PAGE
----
# Circular Motion Angular Velocity and Acceleration

**Angular variables:-**

Circular motion is a two-dimensional motion or motion in a plane.

Suppose, a particle is moving in a circle of radius R and centre ‘O’, The position of particle P at a given instant may be described by the angle, this angle theta is called the **angular position** of the particle.

As the particle moves on the circle its angular position changes.

Suppose, the point rotates an angle \Delta \theta in time \Delta t the rate of change of angular position is known as the **angular velocity** \omega . \alpha

\omega =\dfrac {d\theta }{dt}

The rate of change of angular velocity is called **angular acceleration** Alpha ( \alpha ).

\alpha =\dfrac {d\omega }{dt}=\dfrac {d^{2}\theta }{dt^{2}}

Suppose, a particle moving in a circle of radius R then the relation between its linear and angular velocity is stabilized by this equation

V=r\omega

Due to change in angular velocity acceleration produce it’s called tangential acceleration. The relation between tangential acceleration and angular acceleration is stabilized by this equation

a_{t}=r\alpha

or

a=\dfrac {dv}{dt}=r\dfrac {d\omega }{dt}=r\dfrac {d^{2}\theta }{dt^{2}}

**Velocity and acceleration of a particle in a circular motion:-**

Suppose, a particle moving in a circular path having radius **r** with velocity **v. **then following point must be noted,

- The particle has only tangential velocity.
- If the particle moves in a uniform circular motion. then its tangential velocity component doesn’t change. it means it does not produce any tangential acceleration. So, in this type of motion, only one acceleration act in the direction of the centre called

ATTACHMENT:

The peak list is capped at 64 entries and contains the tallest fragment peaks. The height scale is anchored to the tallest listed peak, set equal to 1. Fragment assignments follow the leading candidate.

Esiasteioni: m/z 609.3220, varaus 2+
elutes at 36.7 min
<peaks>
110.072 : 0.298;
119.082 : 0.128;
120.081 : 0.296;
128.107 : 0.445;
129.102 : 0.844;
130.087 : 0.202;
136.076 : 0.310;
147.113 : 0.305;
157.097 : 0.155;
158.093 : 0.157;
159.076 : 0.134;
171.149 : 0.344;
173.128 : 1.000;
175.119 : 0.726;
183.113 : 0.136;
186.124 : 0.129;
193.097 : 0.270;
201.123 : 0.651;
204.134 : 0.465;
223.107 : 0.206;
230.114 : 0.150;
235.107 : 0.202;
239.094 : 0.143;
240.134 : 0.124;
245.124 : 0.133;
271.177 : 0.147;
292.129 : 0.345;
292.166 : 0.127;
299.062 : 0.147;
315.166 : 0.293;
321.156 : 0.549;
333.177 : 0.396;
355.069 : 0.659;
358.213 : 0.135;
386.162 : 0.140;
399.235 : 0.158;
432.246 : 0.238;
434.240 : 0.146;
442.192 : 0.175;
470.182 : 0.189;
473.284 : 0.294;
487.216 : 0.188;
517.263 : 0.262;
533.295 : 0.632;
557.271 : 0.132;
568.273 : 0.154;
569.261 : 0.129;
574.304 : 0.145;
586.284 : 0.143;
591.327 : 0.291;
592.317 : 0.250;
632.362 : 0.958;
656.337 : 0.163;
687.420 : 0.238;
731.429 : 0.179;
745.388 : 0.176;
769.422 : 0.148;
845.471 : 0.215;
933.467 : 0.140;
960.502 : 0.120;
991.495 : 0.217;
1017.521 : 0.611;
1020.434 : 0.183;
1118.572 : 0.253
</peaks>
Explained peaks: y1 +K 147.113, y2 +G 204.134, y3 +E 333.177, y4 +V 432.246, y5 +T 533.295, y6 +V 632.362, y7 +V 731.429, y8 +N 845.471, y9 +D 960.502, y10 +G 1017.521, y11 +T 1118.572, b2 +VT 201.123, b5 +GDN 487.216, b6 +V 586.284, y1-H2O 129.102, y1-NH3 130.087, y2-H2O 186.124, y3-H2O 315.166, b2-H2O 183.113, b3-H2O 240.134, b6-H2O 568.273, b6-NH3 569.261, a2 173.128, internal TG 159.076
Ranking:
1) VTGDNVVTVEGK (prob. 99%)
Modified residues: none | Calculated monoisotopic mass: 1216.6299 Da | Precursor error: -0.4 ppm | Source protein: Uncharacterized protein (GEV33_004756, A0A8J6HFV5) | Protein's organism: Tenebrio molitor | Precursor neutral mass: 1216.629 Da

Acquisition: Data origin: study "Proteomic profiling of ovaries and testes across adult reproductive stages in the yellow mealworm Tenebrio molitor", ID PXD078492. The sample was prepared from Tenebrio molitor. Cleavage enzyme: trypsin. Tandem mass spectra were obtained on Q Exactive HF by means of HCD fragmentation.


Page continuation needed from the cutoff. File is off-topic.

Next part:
**radial acceleration.**This acceleration is generally responsible to provide the circular motion to the particle, due to this acceleration a force provided to the particle is called**centripetal force.**This force is responsible to move the particle in a circular path. - Is particle move with non-uniform velocity. it means its velocity changes with respect to time. Due to this change, an acceleration produces in the direction of velocity called tangential acceleration. In this situation, the particle having two-component of acceleration one is tangential component and another is a radial component but this two acceleration is not the total acceleration. The total acceleration is the resultant of these two acceleration. That means total acceleration always greater than this two individual acceleration.

Total acceleration is

\overrightarrow {a}=-w^{2}r\widehat {e_{r}}+\dfrac {dv}{dt}\widehat {e_{t}}

###### To calculate and drive tangential and radial acceleration in a circular motion, first of all, we have to assume two-unit vector along the tangential as well as in the radial direction.

These are two unit vector along the tangential and radial direction

\widehat {e_{r}}=\cos \theta \widehat {i}+\sin \theta \widehat {j}

\widehat {e_{t}}=-\sin \theta \widehat {i}+\cos \theta \widehat {j}

Tangential acceleration component

a_{t}=\dfrac {dv}{dt}

Radial acceleration component

a_{r}=r\omega ^{2}

Total Acceleration

a_{total}=\sqrt {a^{2}_{r}+a^{2}_{t}}

a=\sqrt {\left( r\omega ^{2}\right) ^{2}+\left( \dfrac {dv}{dt}\right) ^{2}}

###### To find velocity **v** differentiate position vector with respect to time its gives velocity.

Again to find acceleration we have to differentiate velocity with respect to time and this derivation gives us two-component of acceleration one is tangential component and another is a radial component.

**Following points are important regarding the above discussion**

- In uniform circular motion speed of the particle is constant that is tangential acceleration is zero and total acceleration is equal to radial acceleration and the direction of total acceleration is along the direction of the centre.
- In accelerated circular motion tangential acceleration is positive. that it’s act along the direction of the velocity vector.

In a decelerated circular motion tangential acceleration is negative that is antiparallel to the velocity vector.

Really informative article. thanks!